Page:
B ehind every triumph and heartbreak in the NCAA tournament, there’s a story. The Players’ Tribune presents Tales of Madness, a series of first-person accounts from iconic basketball players recalling their most memorable tournament experiences. In this installment, Steve Novak remembers Marquette’s magical run to the Final Four in 2003, capped off by an Elite Eight win over heavily favored Kentucky that featured a triple-double by Dwyane Wade.
Kentucky just handed us bulletin board material. One day before the biggest game of our lives.
Like we needed the motivation.
Kentucky had won something like 27 games in a row and people were saying they were unbeatable. The team was stacked with future NBA guys. Sound familiar? But it wasn’t 2015, it was 2003. We hadn’t been that far since Marquette won the whole thing in 1977.
Out of nowhere, a day before the game, we find out that a Kentucky player told a reporter that he’d never heard of Rob Jackson, our starting center. Rob was just like, We’re one game from the Final Four and you’ve never even heard of me? Our whole team took it as a big offense. Rob was NBA-bound at that point and he was a big reason for our success that season. The worst part about it was that the Kentucky player wasn’t trying to make it a thing — he genuinely just did not know who Rob was. That’s what made it even more motivating. We felt like true underdogs.
It was always our goal to make Final Four. We had been saying it since the summer. But our turning point came way before that Kentucky game. It happened at a film session early in the season, after back-to-back losses at Dayton and at East Carolina. Bad losses. When we got back from the East Carolina game, Coach Crean told us to meet in an old basement locker room below the gym. After back-to-back losses, you knew it wasn’t going to be pretty. All the lights were off. The only thing you could see was the the TV and the glare of a Gatorade machine.
You just knew we weren’t leaving that locker room until Coach Crean had made his point. He turned on the TV and showed us clip of a turnover Rob made in the East Carolina game. He just kept playing that one clip. Rob grabs a rebound, dribbles down the court and just throws it away. We had to watch it over and over. And over. Then coach just got in Rob’s face and basically challenged his manhood. It was a really tense moment. It was a challenge to all of us, really.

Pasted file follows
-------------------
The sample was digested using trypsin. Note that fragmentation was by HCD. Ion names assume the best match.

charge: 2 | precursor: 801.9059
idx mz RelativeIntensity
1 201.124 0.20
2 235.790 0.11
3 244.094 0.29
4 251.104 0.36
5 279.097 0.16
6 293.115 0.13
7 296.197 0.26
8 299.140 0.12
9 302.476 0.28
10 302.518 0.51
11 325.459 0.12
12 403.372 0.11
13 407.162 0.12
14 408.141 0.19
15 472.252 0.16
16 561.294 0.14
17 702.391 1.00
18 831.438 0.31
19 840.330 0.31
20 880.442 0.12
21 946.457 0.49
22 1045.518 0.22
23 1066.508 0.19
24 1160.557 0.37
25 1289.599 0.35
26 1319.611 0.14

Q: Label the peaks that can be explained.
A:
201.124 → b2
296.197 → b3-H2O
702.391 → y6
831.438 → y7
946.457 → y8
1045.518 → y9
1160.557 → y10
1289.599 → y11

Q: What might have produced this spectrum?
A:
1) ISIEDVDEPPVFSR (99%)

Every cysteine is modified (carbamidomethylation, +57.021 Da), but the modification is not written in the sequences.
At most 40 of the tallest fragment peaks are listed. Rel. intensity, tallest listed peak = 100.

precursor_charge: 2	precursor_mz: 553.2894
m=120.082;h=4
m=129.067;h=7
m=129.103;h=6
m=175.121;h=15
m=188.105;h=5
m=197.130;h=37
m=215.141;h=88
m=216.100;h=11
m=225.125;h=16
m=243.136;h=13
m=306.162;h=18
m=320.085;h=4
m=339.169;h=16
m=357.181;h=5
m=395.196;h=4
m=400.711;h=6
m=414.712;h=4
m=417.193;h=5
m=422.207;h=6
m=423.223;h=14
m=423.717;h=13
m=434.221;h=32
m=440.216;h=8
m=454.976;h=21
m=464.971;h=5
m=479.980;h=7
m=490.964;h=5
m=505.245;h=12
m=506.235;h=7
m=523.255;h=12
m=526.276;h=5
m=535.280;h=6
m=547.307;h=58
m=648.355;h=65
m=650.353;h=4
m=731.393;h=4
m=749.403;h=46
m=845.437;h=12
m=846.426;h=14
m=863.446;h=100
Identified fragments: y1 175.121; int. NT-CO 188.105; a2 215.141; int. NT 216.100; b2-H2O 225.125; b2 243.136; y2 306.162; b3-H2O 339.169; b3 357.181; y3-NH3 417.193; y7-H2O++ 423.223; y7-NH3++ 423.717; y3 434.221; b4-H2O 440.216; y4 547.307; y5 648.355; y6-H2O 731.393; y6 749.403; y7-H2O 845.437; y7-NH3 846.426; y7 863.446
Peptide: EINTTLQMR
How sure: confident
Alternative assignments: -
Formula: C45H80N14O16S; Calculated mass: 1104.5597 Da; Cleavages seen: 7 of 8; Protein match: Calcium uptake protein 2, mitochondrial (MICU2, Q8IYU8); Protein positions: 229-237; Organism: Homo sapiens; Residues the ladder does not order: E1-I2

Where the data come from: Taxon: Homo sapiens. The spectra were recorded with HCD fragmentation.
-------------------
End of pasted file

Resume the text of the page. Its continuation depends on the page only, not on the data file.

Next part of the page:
Remember, no lights were on, so all you could hear was Coach Crean breathing and yelling “Do you hear me? Do you hear me?” It felt like we were there for two or three hours. When the lights came on, a podium was broken and some pictures had fallen off the walls.
Coach Crean knew what we was doing. He was a psychological coach and an incredible motivator. Looking back, it definitely set the tone for every game after that. We came out of that film session saying, We’re not going through that again. The way we were playing was unacceptable. We were better than that. It forced us to ask ourselves, Did we really want to make the Final Four or was it all just talk?
The Kentucky game was just magic. It was a perfect storm. For Dwyane Wade, it was his coming out party. People knew he was good, but to drop a triple-double in an Elite Eight game? Ridiculous.
No one on Kentucky could stop D-Wade from getting to the basket. So every time they tried to make a run, he would come back and make a play. He’d find Rob down low, or find the perimeter guys, or then he’d score against three of their guys. We were never nervous because D-Wade just kept making plays. It was the first time a lot of people saw how he could carry a team all by himself.
Everyone remembers D-Wade’s triple-double, but Travis Diener had a bunch of key assists. The whole year, Travis was our floor general. He wasn’t the talk-talk-talk leader guy. He just went to work. When the game started, you know you had a bulldog. And if you weren’t ready to work, he would be pissed.
I was only a freshman and it my first NCAA Tournament. Suddenly we were playing for a Final Four appearance. This was by far the biggest stage I had ever played on. And I had nothing to compare it to.
My game was simple: stand behind the three-point line and catch and shoot. That whole year, there was so much attention on D-Wade and Travis, I just knew I had to get the hell out of the way and I’d be open. They pretty much got me all of my shots. I got hot and ended up hitting five threes on eight attempts.
I remember one moment the most because it kind of defined the way the game was going. Travis passed the ball to Dwyane, if I remember right, and it slipped through his hands and ricocheted right to me up top of the key. Wide open three. It was just one of those karma plays. We should’ve turned the ball over, but instead it’s a wide open three. Everything was going right for us.
I was the coach’s son growing up. That’s how I became a shooter. I’ve always been tall, but to be honest, I never wanted to play like a big man. I think it’s maybe because I spent so much time in the gym at my dad’s practices. I was the little kid shooting baskets while the practice was going on — you don’t practice drop-step moves when you’re by yourself in a gym. You see how deep you can hit a three from.
The thing about the Tournament is that you can get knocked out in the first round or you can go all the way to the Final Four. Not every team, but a lot of teams. In 2003, Marquette was one of those teams. We barely got past Holy Cross in the first round, but then we almost won it all. Did I know Dwyane Wade was going to be a future Hall of Famer? Did I know we had four or five future pros on our team? Not really, we were just underdogs up against Kentucky. That’s why March is so special.
For more Tales of Madness, visit our Tales of Madness page.